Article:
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US must 'slow the withdrawal' from Syria

January 19, 2019

Days after the "Islamic State" militant group killed US troops on Syrian soil, a senator has warned against pulling out quickly. The White House has yet to release details on how it plans to end the US presence in Syria.

A US-backed SDF fighter in Syria
Image: picture-alliance/NurPhoto/S. Backhaus

Veteran US Senator Lindsey Graham on Saturday urged President Donald Trump to reassess how fast American troops are withdrawn from Syria, saying it could have disastrous effects in the region.

Trump's decision to withdraw US troops and declare victory over the "Islamic State" militant group triggered criticism from military officials, defense experts and even allies. The decision also prompted then-Defense Secretary James Mattis and anti-IS coalition envoy Brett McGurk to resign.

A bold move:

  • The White House last month announced Trump's decision to withdraw some 2,000 troops from Syria. Shortly afterward, Trump tweeted: "We have defeated ISIS in Syria."
  • Allies in Syria criticized Trump's decision, with the Kurdish-led Syrian Democratic Forces — which have been fighting IS with US support for years now — calling it a "shocking step."
  • Germany and other European countries criticized Trump for claiming victory over IS in Syria, with German Foreign Minister Heiko Maas saying the "threat is not yet over."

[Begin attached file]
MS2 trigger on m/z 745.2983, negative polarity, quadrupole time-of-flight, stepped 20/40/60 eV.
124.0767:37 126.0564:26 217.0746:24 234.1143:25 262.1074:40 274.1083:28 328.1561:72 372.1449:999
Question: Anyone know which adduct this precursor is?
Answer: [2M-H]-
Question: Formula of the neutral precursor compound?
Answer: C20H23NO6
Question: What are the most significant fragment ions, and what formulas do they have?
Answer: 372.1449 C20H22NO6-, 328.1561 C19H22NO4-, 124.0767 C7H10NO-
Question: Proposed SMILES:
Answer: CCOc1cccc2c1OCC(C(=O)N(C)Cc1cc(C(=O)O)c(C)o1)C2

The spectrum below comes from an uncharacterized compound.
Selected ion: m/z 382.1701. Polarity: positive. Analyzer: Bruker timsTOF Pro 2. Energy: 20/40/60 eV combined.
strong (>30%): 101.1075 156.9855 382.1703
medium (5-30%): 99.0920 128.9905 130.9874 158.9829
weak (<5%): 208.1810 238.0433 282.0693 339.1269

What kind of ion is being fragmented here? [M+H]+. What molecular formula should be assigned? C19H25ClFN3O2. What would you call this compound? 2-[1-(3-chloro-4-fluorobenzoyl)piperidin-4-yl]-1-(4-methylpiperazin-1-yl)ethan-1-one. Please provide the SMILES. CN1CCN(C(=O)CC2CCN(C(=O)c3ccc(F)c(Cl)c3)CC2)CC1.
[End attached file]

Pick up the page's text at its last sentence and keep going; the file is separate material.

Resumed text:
• Since then, Turkey has backed down on an assault to clear out Kurdish militias along the border region with Syria. Trump threatened to "devastate Turkey economically" if it attacked Kurds in Syria.

Read more: Trump: US to 'devastate Turkey economically' if it attacks Syrian Kurds

Withdrawal 'will start new war'

US Senator Graham said:

  • "I would hope that President Trump would slow the withdrawal until we truly destroy ISIS."
  • "A withdrawal that does not outline the points I have made will not end the war against ISIS, it will start a new war."
  • "This war will be a necessity by Turkey, to go into Syria and clear out armed elements that Turkey believes poses a threat to its sovereignty."
  • "Here's the good news: General Dunford, I think, has a plan that he's working on with the Turkish military that can accomplish these objectives and they are to move the YPG elements away from Turkey."

Read more: Kurds see their dreams go up in smoke in Syria

Unclear plans

Details of the withdrawal remain unclear. Earlier this month, Trump spoke with Turkish President Recep Tayyep Erdogan to discuss a way forward. According to the Turkish presidency, they spoke about establishing a safe zone in northern Syria.

However, a day after their discussion, two US soldiers and two US civilians were killed in a suicide bomb attack claimed by IS, making it one of the worst — if not the deadliest — attack on US personnel in Syria since 2015.

The White House has not announced when the withdrawal will take place and how quickly it will be completed.

Read more: Donald Trump's motives for Syria withdrawal remain as murky as its implementation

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2 years of presidential power

ls/ (AFP, Reuters, AP)